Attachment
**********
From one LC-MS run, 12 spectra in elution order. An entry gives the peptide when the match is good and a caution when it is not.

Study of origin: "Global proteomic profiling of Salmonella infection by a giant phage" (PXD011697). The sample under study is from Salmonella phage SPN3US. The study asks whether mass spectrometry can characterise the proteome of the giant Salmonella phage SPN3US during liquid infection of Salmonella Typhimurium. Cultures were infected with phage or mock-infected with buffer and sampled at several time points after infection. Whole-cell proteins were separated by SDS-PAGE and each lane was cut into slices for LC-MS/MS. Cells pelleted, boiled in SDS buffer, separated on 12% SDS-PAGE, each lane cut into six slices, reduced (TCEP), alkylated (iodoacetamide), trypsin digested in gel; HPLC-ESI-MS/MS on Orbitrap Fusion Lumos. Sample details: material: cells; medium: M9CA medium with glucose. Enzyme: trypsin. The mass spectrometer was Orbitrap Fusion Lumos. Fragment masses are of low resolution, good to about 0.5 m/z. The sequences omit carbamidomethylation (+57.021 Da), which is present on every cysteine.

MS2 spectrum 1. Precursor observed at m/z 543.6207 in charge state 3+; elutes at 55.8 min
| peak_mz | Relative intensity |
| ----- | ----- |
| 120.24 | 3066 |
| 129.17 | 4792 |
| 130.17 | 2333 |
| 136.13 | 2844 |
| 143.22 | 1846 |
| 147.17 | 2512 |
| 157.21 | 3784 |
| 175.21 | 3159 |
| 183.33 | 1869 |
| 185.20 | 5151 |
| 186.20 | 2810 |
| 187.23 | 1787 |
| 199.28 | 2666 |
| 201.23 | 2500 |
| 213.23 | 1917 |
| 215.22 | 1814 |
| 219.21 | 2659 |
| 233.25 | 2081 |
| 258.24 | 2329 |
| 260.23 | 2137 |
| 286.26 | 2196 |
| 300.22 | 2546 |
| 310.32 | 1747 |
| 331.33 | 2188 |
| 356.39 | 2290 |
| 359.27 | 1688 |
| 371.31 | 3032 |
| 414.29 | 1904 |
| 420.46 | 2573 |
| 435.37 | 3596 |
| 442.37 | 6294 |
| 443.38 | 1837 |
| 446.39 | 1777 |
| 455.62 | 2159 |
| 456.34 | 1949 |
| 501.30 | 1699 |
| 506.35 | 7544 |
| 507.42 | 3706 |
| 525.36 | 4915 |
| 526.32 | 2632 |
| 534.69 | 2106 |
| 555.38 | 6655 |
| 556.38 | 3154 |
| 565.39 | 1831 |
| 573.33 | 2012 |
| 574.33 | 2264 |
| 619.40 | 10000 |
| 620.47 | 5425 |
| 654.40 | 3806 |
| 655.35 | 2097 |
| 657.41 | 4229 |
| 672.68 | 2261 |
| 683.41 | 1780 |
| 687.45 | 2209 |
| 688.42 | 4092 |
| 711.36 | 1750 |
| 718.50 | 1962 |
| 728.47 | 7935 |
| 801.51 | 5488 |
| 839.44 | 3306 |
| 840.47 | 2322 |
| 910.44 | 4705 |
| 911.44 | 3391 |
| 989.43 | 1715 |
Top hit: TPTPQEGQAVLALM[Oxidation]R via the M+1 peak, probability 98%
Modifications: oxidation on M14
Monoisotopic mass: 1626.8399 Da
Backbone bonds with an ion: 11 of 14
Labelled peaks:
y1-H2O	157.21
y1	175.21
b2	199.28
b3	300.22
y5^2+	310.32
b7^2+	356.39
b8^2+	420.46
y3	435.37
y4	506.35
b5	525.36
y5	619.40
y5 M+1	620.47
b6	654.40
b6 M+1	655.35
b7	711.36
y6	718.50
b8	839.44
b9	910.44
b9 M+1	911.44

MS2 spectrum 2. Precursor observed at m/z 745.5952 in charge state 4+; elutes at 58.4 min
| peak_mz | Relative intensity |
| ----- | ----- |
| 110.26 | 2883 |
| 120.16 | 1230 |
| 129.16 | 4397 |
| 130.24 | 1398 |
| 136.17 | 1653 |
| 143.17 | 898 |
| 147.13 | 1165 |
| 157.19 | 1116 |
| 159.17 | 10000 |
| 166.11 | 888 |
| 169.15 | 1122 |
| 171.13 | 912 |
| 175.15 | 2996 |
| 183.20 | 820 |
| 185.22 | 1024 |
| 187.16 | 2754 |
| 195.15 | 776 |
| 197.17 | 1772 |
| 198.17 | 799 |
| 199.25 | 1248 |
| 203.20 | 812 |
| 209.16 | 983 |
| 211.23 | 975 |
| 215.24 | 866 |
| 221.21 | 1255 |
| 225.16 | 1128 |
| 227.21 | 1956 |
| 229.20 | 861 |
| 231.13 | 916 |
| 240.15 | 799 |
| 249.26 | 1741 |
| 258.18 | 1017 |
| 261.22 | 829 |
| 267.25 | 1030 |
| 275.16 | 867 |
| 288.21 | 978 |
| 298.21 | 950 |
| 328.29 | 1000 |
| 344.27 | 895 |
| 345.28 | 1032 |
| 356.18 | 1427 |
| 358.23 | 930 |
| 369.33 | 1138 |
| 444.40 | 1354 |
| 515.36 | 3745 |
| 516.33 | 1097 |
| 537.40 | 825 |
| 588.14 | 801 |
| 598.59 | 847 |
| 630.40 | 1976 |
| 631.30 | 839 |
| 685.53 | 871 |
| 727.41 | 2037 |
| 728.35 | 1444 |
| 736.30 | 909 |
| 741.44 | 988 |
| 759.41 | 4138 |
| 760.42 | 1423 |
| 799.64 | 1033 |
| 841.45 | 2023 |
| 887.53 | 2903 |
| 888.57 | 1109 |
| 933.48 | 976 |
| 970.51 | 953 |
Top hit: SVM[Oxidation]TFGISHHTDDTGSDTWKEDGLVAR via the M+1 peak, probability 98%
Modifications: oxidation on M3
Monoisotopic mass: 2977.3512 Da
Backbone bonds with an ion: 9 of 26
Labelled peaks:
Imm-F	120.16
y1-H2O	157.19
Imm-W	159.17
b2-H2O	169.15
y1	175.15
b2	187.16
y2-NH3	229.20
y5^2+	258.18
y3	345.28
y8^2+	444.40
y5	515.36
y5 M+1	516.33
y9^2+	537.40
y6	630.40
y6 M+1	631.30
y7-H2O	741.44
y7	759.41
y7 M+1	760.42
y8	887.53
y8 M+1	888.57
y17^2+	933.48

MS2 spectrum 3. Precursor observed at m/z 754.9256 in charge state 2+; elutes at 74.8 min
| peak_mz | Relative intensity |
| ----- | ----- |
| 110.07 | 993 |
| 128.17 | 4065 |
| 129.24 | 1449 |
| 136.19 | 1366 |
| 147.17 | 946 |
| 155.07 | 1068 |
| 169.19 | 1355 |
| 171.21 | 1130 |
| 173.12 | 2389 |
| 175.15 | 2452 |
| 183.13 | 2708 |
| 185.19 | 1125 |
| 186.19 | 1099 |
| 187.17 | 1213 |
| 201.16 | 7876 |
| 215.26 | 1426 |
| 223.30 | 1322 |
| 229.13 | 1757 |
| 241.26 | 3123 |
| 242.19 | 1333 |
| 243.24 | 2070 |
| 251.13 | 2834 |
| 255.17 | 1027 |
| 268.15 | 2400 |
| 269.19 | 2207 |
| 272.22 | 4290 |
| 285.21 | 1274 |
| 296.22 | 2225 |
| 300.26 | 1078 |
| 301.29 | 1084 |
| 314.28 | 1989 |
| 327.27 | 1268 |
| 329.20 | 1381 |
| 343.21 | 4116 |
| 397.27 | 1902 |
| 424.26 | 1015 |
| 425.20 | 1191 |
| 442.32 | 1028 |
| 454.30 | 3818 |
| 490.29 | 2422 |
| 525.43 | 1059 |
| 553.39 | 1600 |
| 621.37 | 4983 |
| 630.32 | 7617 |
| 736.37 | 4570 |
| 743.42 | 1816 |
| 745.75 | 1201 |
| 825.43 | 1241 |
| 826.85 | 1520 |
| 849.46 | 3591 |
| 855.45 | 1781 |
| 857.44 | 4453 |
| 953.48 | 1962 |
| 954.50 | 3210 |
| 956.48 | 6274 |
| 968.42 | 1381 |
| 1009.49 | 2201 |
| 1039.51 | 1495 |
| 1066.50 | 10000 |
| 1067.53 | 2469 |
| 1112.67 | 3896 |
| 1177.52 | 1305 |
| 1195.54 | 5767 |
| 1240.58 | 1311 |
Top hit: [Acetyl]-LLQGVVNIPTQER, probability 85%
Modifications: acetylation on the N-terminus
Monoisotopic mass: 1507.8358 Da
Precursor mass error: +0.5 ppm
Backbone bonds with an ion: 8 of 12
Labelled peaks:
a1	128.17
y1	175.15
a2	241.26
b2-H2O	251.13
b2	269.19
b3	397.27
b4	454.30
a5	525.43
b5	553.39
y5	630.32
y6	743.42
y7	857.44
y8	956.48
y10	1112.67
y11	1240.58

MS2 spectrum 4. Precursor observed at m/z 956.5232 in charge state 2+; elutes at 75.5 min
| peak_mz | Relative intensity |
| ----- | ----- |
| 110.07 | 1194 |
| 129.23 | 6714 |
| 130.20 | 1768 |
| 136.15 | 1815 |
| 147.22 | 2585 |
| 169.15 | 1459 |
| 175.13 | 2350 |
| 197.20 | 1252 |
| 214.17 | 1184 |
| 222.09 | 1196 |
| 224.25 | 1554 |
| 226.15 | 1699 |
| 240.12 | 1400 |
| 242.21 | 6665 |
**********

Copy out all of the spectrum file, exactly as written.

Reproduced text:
From one LC-MS run, 12 spectra in elution order. An entry gives the peptide when the match is good and a caution when it is not.

Study of origin: "Global proteomic profiling of Salmonella infection by a giant phage" (PXD011697). The sample under study is from Salmonella phage SPN3US. The study asks whether mass spectrometry can characterise the proteome of the giant Salmonella phage SPN3US during liquid infection of Salmonella Typhimurium. Cultures were infected with phage or mock-infected with buffer and sampled at several time points after infection. Whole-cell proteins were separated by SDS-PAGE and each lane was cut into slices for LC-MS/MS. Cells pelleted, boiled in SDS buffer, separated on 12% SDS-PAGE, each lane cut into six slices, reduced (TCEP), alkylated (iodoacetamide), trypsin digested in gel; HPLC-ESI-MS/MS on Orbitrap Fusion Lumos. Sample details: material: cells; medium: M9CA medium with glucose. Enzyme: trypsin. The mass spectrometer was Orbitrap Fusion Lumos. Fragment masses are of low resolution, good to about 0.5 m/z. The sequences omit carbamidomethylation (+57.021 Da), which is present on every cysteine.

MS2 spectrum 1. Precursor observed at m/z 543.6207 in charge state 3+; elutes at 55.8 min
| peak_mz | Relative intensity |
| ----- | ----- |
| 120.24 | 3066 |
| 129.17 | 4792 |
| 130.17 | 2333 |
| 136.13 | 2844 |
| 143.22 | 1846 |
| 147.17 | 2512 |
| 157.21 | 3784 |
| 175.21 | 3159 |
| 183.33 | 1869 |
| 185.20 | 5151 |
| 186.20 | 2810 |
| 187.23 | 1787 |
| 199.28 | 2666 |
| 201.23 | 2500 |
| 213.23 | 1917 |
| 215.22 | 1814 |
| 219.21 | 2659 |
| 233.25 | 2081 |
| 258.24 | 2329 |
| 260.23 | 2137 |
| 286.26 | 2196 |
| 300.22 | 2546 |
| 310.32 | 1747 |
| 331.33 | 2188 |
| 356.39 | 2290 |
| 359.27 | 1688 |
| 371.31 | 3032 |
| 414.29 | 1904 |
| 420.46 | 2573 |
| 435.37 | 3596 |
| 442.37 | 6294 |
| 443.38 | 1837 |
| 446.39 | 1777 |
| 455.62 | 2159 |
| 456.34 | 1949 |
| 501.30 | 1699 |
| 506.35 | 7544 |
| 507.42 | 3706 |
| 525.36 | 4915 |
| 526.32 | 2632 |
| 534.69 | 2106 |
| 555.38 | 6655 |
| 556.38 | 3154 |
| 565.39 | 1831 |
| 573.33 | 2012 |
| 574.33 | 2264 |
| 619.40 | 10000 |
| 620.47 | 5425 |
| 654.40 | 3806 |
| 655.35 | 2097 |
| 657.41 | 4229 |
| 672.68 | 2261 |
| 683.41 | 1780 |
| 687.45 | 2209 |
| 688.42 | 4092 |
| 711.36 | 1750 |
| 718.50 | 1962 |
| 728.47 | 7935 |
| 801.51 | 5488 |
| 839.44 | 3306 |
| 840.47 | 2322 |
| 910.44 | 4705 |
| 911.44 | 3391 |
| 989.43 | 1715 |
Top hit: TPTPQEGQAVLALM[Oxidation]R via the M+1 peak, probability 98%
Modifications: oxidation on M14
Monoisotopic mass: 1626.8399 Da
Backbone bonds with an ion: 11 of 14
Labelled peaks:
y1-H2O	157.21
y1	175.21
b2	199.28
b3	300.22
y5^2+	310.32
b7^2+	356.39
b8^2+	420.46
y3	435.37
y4	506.35
b5	525.36
y5	619.40
y5 M+1	620.47
b6	654.40
b6 M+1	655.35
b7	711.36
y6	718.50
b8	839.44
b9	910.44
b9 M+1	911.44

MS2 spectrum 2. Precursor observed at m/z 745.5952 in charge state 4+; elutes at 58.4 min
| peak_mz | Relative intensity |
| ----- | ----- |
| 110.26 | 2883 |
| 120.16 | 1230 |
| 129.16 | 4397 |
| 130.24 | 1398 |
| 136.17 | 1653 |
| 143.17 | 898 |
| 147.13 | 1165 |
| 157.19 | 1116 |
| 159.17 | 10000 |
| 166.11 | 888 |
| 169.15 | 1122 |
| 171.13 | 912 |
| 175.15 | 2996 |
| 183.20 | 820 |
| 185.22 | 1024 |
| 187.16 | 2754 |
| 195.15 | 776 |
| 197.17 | 1772 |
| 198.17 | 799 |
| 199.25 | 1248 |
| 203.20 | 812 |
| 209.16 | 983 |
| 211.23 | 975 |
| 215.24 | 866 |
| 221.21 | 1255 |
| 225.16 | 1128 |
| 227.21 | 1956 |
| 229.20 | 861 |
| 231.13 | 916 |
| 240.15 | 799 |
| 249.26 | 1741 |
| 258.18 | 1017 |
| 261.22 | 829 |
| 267.25 | 1030 |
| 275.16 | 867 |
| 288.21 | 978 |
| 298.21 | 950 |
| 328.29 | 1000 |
| 344.27 | 895 |
| 345.28 | 1032 |
| 356.18 | 1427 |
| 358.23 | 930 |
| 369.33 | 1138 |
| 444.40 | 1354 |
| 515.36 | 3745 |
| 516.33 | 1097 |
| 537.40 | 825 |
| 588.14 | 801 |
| 598.59 | 847 |
| 630.40 | 1976 |
| 631.30 | 839 |
| 685.53 | 871 |
| 727.41 | 2037 |
| 728.35 | 1444 |
| 736.30 | 909 |
| 741.44 | 988 |
| 759.41 | 4138 |
| 760.42 | 1423 |
| 799.64 | 1033 |
| 841.45 | 2023 |
| 887.53 | 2903 |
| 888.57 | 1109 |
| 933.48 | 976 |
| 970.51 | 953 |
Top hit: SVM[Oxidation]TFGISHHTDDTGSDTWKEDGLVAR via the M+1 peak, probability 98%
Modifications: oxidation on M3
Monoisotopic mass: 2977.3512 Da
Backbone bonds with an ion: 9 of 26
Labelled peaks:
Imm-F	120.16
y1-H2O	157.19
Imm-W	159.17
b2-H2O	169.15
y1	175.15
b2	187.16
y2-NH3	229.20
y5^2+	258.18
y3	345.28
y8^2+	444.40
y5	515.36
y5 M+1	516.33
y9^2+	537.40
y6	630.40
y6 M+1	631.30
y7-H2O	741.44
y7	759.41
y7 M+1	760.42
y8	887.53
y8 M+1	888.57
y17^2+	933.48

MS2 spectrum 3. Precursor observed at m/z 754.9256 in charge state 2+; elutes at 74.8 min
| peak_mz | Relative intensity |
| ----- | ----- |
| 110.07 | 993 |
| 128.17 | 4065 |
| 129.24 | 1449 |
| 136.19 | 1366 |
| 147.17 | 946 |
| 155.07 | 1068 |
| 169.19 | 1355 |
| 171.21 | 1130 |
| 173.12 | 2389 |
| 175.15 | 2452 |
| 183.13 | 2708 |
| 185.19 | 1125 |
| 186.19 | 1099 |
| 187.17 | 1213 |
| 201.16 | 7876 |
| 215.26 | 1426 |
| 223.30 | 1322 |
| 229.13 | 1757 |
| 241.26 | 3123 |
| 242.19 | 1333 |
| 243.24 | 2070 |
| 251.13 | 2834 |
| 255.17 | 1027 |
| 268.15 | 2400 |
| 269.19 | 2207 |
| 272.22 | 4290 |
| 285.21 | 1274 |
| 296.22 | 2225 |
| 300.26 | 1078 |
| 301.29 | 1084 |
| 314.28 | 1989 |
| 327.27 | 1268 |
| 329.20 | 1381 |
| 343.21 | 4116 |
| 397.27 | 1902 |
| 424.26 | 1015 |
| 425.20 | 1191 |
| 442.32 | 1028 |
| 454.30 | 3818 |
| 490.29 | 2422 |
| 525.43 | 1059 |
| 553.39 | 1600 |
| 621.37 | 4983 |
| 630.32 | 7617 |
| 736.37 | 4570 |
| 743.42 | 1816 |
| 745.75 | 1201 |
| 825.43 | 1241 |
| 826.85 | 1520 |
| 849.46 | 3591 |
| 855.45 | 1781 |
| 857.44 | 4453 |
| 953.48 | 1962 |
| 954.50 | 3210 |
| 956.48 | 6274 |
| 968.42 | 1381 |
| 1009.49 | 2201 |
| 1039.51 | 1495 |
| 1066.50 | 10000 |
| 1067.53 | 2469 |
| 1112.67 | 3896 |
| 1177.52 | 1305 |
| 1195.54 | 5767 |
| 1240.58 | 1311 |
Top hit: [Acetyl]-LLQGVVNIPTQER, probability 85%
Modifications: acetylation on the N-terminus
Monoisotopic mass: 1507.8358 Da
Precursor mass error: +0.5 ppm
Backbone bonds with an ion: 8 of 12
Labelled peaks:
a1	128.17
y1	175.15
a2	241.26
b2-H2O	251.13
b2	269.19
b3	397.27
b4	454.30
a5	525.43
b5	553.39
y5	630.32
y6	743.42
y7	857.44
y8	956.48
y10	1112.67
y11	1240.58

MS2 spectrum 4. Precursor observed at m/z 956.5232 in charge state 2+; elutes at 75.5 min
| peak_mz | Relative intensity |
| ----- | ----- |
| 110.07 | 1194 |
| 129.23 | 6714 |
| 130.20 | 1768 |
| 136.15 | 1815 |
| 147.22 | 2585 |
| 169.15 | 1459 |
| 175.13 | 2350 |
| 197.20 | 1252 |
| 214.17 | 1184 |
| 222.09 | 1196 |
| 224.25 | 1554 |
| 226.15 | 1699 |
| 240.12 | 1400 |
| 242.21 | 6665 |